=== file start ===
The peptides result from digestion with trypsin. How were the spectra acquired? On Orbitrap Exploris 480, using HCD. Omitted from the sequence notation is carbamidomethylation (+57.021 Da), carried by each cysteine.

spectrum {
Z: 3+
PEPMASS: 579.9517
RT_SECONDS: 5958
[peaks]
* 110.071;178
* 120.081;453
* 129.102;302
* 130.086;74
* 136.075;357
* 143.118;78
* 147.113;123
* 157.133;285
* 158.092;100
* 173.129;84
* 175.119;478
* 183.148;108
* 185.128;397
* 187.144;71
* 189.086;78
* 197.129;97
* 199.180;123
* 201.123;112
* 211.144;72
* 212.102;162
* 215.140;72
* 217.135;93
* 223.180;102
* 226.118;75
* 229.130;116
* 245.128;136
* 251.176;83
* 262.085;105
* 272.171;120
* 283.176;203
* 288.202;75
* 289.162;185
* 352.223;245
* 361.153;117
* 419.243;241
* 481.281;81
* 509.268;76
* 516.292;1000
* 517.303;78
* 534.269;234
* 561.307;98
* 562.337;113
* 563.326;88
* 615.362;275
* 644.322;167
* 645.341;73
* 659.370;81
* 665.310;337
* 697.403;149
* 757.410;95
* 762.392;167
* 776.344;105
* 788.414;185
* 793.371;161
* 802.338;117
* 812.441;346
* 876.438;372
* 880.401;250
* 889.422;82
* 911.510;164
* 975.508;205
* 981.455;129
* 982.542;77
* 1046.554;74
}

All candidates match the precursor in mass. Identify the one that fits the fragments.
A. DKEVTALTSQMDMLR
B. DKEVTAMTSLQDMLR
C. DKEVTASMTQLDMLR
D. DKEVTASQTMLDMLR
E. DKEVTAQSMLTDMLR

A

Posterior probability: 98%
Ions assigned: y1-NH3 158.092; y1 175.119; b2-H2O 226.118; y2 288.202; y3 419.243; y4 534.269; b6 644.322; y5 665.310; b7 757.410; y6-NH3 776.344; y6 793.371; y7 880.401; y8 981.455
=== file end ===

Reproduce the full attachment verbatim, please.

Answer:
The peptides result from digestion with trypsin. How were the spectra acquired? On Orbitrap Exploris 480, using HCD. Omitted from the sequence notation is carbamidomethylation (+57.021 Da), carried by each cysteine.

spectrum {
Z: 3+
PEPMASS: 579.9517
RT_SECONDS: 5958
[peaks]
* 110.071;178
* 120.081;453
* 129.102;302
* 130.086;74
* 136.075;357
* 143.118;78
* 147.113;123
* 157.133;285
* 158.092;100
* 173.129;84
* 175.119;478
* 183.148;108
* 185.128;397
* 187.144;71
* 189.086;78
* 197.129;97
* 199.180;123
* 201.123;112
* 211.144;72
* 212.102;162
* 215.140;72
* 217.135;93
* 223.180;102
* 226.118;75
* 229.130;116
* 245.128;136
* 251.176;83
* 262.085;105
* 272.171;120
* 283.176;203
* 288.202;75
* 289.162;185
* 352.223;245
* 361.153;117
* 419.243;241
* 481.281;81
* 509.268;76
* 516.292;1000
* 517.303;78
* 534.269;234
* 561.307;98
* 562.337;113
* 563.326;88
* 615.362;275
* 644.322;167
* 645.341;73
* 659.370;81
* 665.310;337
* 697.403;149
* 757.410;95
* 762.392;167
* 776.344;105
* 788.414;185
* 793.371;161
* 802.338;117
* 812.441;346
* 876.438;372
* 880.401;250
* 889.422;82
* 911.510;164
* 975.508;205
* 981.455;129
* 982.542;77
* 1046.554;74
}

All candidates match the precursor in mass. Identify the one that fits the fragments.
A. DKEVTALTSQMDMLR
B. DKEVTAMTSLQDMLR
C. DKEVTASMTQLDMLR
D. DKEVTASQTMLDMLR
E. DKEVTAQSMLTDMLR

A

Posterior probability: 98%
Ions assigned: y1-NH3 158.092; y1 175.119; b2-H2O 226.118; y2 288.202; y3 419.243; y4 534.269; b6 644.322; y5 665.310; b7 757.410; y6-NH3 776.344; y6 793.371; y7 880.401; y8 981.455